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Lenders are sending the Hillsboro business a $6 million lifeline to help the struggling company.

               In an effort to keep its Hillsboro plant operating, SolarWorld Americas has cut more than half its workforce in the last month, a SolarWorld spokesperson confirmed to the Tribune Thursday.

SolarWorld laid off 360 employees and with attrition, reduced the workforce by around 500 total employees. SolarWorld employed around 800 workers when it announced possible layoffs in May.

Head of Corporate Communications Ben Santarris said production will drop in the wake of major workforce reduction.

"We have a new business plan going forward, but production will be at a lower level than in the past for a foreseeable future," Santarris said. "We would hope to return to growth and hiring."

SolarWorld's parent company, SolarWorld AG, filed for insolvency in Europe in May, sending a ripple effect through the company's other business. SolarWorld initially said it would operate its American branch "as usual" but later said that it would need to make massive layoffs in order to stay afloat.

The solar giant has made several other moves to "stabilize" its American arm.

On July 12, the company announced that lenders for the solar panel manufacturer's parent company have offered to give the struggling Hillsboro business $6 million in cash, to help the company survive while it waits on a federal decision that might raise taxes and tariffs on foreign-made solar panels, which the company says has dramatically hurt its business.

Juergen Stein, president of SolarWorld Americas, said that the cash infusion would "enable the company to stabilize and optimize operations through 2017 and beyond."

"This financial reinforcement is good for our customers and suppliers alike," Stein said. "It means quite simply that we can reassure our business partners that we will remain a reliable force not only in supplying leading solar technology but also in continuing to fight for fair trade in the U.S. market and improving market conditions there."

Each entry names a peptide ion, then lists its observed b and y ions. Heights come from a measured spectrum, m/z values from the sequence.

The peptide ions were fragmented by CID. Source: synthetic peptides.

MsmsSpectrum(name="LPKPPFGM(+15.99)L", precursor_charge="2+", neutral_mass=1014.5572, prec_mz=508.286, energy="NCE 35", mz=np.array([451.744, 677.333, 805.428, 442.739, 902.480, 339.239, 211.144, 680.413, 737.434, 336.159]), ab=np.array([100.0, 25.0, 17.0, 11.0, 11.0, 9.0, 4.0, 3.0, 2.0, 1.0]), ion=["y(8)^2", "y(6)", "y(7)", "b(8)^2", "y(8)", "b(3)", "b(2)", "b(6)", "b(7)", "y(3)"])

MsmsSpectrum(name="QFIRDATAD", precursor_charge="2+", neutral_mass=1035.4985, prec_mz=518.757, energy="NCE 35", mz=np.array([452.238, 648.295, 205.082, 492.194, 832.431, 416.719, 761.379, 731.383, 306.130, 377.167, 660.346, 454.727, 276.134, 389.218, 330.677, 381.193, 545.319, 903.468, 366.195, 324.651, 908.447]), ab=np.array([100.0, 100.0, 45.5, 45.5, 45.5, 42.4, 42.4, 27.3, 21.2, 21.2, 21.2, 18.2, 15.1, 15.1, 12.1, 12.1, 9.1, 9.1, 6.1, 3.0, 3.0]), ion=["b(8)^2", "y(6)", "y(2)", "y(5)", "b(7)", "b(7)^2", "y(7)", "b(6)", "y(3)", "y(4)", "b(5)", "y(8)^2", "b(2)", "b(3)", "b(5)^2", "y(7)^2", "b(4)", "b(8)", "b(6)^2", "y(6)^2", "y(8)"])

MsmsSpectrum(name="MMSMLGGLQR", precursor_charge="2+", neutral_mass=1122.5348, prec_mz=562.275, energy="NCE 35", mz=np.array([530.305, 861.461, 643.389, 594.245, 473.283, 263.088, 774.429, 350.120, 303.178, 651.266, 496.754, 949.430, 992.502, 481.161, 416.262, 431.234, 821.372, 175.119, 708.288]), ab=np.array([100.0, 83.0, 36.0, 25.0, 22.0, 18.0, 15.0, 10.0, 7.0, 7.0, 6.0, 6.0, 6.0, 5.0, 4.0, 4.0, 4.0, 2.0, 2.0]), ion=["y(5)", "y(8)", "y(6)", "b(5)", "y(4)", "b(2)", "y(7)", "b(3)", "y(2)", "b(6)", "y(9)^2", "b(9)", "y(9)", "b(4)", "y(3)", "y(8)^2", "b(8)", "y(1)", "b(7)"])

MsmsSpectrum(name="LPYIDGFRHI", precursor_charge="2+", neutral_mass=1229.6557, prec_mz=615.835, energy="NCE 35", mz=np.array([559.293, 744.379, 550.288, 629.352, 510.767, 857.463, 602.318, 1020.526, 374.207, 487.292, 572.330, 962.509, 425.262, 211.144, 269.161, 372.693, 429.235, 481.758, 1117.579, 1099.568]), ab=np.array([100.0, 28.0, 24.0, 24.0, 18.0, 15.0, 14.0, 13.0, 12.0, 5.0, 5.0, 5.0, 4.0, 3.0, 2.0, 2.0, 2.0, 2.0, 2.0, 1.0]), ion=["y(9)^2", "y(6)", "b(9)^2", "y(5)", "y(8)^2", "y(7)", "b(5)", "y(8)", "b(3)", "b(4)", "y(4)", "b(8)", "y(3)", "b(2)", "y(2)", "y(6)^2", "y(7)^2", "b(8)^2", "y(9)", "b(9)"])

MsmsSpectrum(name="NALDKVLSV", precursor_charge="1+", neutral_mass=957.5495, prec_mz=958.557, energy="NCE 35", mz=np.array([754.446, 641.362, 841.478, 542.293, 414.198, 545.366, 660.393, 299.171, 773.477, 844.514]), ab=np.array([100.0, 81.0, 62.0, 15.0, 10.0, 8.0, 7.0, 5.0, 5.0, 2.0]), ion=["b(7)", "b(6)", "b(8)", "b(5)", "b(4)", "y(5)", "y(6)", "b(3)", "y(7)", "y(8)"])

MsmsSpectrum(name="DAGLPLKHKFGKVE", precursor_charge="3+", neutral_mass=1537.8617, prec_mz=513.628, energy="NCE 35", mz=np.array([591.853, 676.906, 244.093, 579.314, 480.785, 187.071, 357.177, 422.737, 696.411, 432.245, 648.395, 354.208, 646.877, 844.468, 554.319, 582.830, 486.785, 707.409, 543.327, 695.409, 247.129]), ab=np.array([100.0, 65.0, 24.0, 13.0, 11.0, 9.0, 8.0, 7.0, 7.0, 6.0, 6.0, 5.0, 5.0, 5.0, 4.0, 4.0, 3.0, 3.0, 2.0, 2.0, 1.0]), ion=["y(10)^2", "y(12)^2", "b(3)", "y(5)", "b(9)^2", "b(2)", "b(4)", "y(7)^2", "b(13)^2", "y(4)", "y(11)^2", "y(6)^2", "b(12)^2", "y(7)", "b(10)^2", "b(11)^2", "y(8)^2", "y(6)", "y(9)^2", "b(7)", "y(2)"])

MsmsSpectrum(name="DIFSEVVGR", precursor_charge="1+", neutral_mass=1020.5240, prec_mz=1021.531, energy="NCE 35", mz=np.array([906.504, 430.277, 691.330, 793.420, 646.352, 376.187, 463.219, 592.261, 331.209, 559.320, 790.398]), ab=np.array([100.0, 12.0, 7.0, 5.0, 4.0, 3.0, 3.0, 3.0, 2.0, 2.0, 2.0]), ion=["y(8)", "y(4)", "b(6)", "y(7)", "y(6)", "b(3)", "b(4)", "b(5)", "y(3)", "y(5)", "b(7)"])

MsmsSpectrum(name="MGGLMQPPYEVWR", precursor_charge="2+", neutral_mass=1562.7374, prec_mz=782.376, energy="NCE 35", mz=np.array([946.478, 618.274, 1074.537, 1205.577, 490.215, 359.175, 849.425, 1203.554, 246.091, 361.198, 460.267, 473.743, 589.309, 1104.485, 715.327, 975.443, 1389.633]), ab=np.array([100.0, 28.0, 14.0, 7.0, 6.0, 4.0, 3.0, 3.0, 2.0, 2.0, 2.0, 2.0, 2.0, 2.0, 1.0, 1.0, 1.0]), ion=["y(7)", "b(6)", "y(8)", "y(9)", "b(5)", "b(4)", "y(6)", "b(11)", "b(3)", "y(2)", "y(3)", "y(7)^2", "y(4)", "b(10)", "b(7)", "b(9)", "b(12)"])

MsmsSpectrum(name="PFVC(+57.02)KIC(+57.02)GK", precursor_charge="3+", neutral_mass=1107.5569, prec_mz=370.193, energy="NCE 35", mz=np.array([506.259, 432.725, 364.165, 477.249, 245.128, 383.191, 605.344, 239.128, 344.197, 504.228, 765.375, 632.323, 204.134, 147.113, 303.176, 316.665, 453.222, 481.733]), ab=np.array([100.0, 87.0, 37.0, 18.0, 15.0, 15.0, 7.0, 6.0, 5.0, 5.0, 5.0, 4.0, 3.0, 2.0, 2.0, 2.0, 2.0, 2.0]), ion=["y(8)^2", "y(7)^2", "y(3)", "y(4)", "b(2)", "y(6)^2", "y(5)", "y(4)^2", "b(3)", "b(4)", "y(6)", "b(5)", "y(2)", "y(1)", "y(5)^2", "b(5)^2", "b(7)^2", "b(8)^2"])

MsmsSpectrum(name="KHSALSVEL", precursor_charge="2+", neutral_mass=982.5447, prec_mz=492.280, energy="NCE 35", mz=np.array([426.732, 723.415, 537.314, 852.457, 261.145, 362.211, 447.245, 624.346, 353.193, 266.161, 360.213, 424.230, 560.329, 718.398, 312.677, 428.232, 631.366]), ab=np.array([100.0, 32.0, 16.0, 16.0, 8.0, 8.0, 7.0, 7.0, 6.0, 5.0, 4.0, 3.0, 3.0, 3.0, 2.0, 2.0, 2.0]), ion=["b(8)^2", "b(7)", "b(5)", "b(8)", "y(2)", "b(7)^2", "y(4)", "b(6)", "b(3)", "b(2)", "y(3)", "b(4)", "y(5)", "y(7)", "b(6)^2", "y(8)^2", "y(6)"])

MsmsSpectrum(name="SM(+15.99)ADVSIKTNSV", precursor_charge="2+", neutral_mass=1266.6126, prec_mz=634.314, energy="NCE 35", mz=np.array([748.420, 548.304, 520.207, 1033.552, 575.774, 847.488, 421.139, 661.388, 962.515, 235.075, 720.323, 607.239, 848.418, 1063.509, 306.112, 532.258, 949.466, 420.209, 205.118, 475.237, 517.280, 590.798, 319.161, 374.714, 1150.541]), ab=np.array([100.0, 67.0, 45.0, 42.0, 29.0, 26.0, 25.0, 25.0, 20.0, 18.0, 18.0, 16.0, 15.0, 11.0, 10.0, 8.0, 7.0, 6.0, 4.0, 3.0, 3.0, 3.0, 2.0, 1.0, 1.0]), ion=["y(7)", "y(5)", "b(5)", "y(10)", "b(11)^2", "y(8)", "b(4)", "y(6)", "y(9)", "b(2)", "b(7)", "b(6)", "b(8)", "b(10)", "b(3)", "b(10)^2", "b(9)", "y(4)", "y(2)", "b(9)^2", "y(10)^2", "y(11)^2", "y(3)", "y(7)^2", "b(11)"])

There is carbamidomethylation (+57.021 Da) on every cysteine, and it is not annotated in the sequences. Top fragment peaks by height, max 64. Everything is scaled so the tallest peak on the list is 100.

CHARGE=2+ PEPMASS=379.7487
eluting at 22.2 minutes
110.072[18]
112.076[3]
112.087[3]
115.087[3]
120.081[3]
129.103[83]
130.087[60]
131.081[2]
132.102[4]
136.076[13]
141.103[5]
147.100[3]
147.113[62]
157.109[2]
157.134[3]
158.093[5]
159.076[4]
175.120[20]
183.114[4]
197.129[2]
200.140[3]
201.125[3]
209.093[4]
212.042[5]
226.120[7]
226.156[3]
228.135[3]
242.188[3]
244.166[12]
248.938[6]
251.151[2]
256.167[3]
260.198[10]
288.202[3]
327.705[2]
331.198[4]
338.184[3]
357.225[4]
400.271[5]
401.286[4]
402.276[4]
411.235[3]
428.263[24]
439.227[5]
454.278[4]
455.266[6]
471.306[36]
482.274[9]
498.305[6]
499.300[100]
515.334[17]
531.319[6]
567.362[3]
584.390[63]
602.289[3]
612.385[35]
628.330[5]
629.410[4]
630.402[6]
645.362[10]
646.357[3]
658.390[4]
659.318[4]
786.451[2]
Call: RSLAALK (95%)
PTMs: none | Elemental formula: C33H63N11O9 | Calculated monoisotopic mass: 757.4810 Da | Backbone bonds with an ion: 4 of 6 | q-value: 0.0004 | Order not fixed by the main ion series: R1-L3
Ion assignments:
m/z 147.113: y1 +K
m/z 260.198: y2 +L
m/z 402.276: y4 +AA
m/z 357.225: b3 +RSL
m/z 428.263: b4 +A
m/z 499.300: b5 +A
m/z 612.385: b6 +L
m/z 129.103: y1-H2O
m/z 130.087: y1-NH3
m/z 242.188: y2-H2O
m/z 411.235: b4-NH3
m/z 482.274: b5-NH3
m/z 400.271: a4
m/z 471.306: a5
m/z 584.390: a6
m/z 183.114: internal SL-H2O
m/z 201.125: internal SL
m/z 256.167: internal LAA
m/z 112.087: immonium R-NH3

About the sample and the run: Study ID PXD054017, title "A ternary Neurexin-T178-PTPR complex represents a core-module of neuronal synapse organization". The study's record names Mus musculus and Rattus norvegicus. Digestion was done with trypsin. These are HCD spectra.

As part of the deal, SolarWorld will sell off some assets "not required for operations," which includes a warehouse on Northeast Brookwood Parkway. Between the sale of assets and the influx of cash, Santarris said SolarWorld has received "totals of somewhere in double-digit millions."

"We are re-investing in our business to continue serving our loyal customers, as always," Stein said. "With that, we will continue to fight for the U.S. solar industry's future, just as we have done through the industry's ups and downs over these four past decades."

SolarWorld has co-signed a petition urging the federal government to to impose steep tariffs on foreign made solar products. SolarWorld officials have argued for years that cheaper Chinese products have flooded the market.

But leaders in the solar installation industry say tariffs will cause prices to rise in the United States, which will hurt domestic sales. A June report warned that the suggested tariffs might increase prices and drive down demand down demand for solar panels nationwide.

"Our adversaries have proclaimed the sky will fall if we have fair competition on U.S. soil, as they've done so in the previous two sets of cases," Santarris said. "But the solar industry kept right on growing."

Santarris declined to speculate on what might happen should the government decline to impose new tariffs, but did say the tariffs were crucial to SolarWorld's business plan.

"I think we have a promising future going forward, and the trade case is a key part of that strategy," he said. "We believe we should have fair competition in the U.S. market, and we're fighting for it."

The U.S. International Trade Commission is investigating whether or not foreign-made products have hurt the U.S. solar industry. A report is expected on Sept. 22, but the ultimate decision will fall to President Donald Trump in mid-January 2018.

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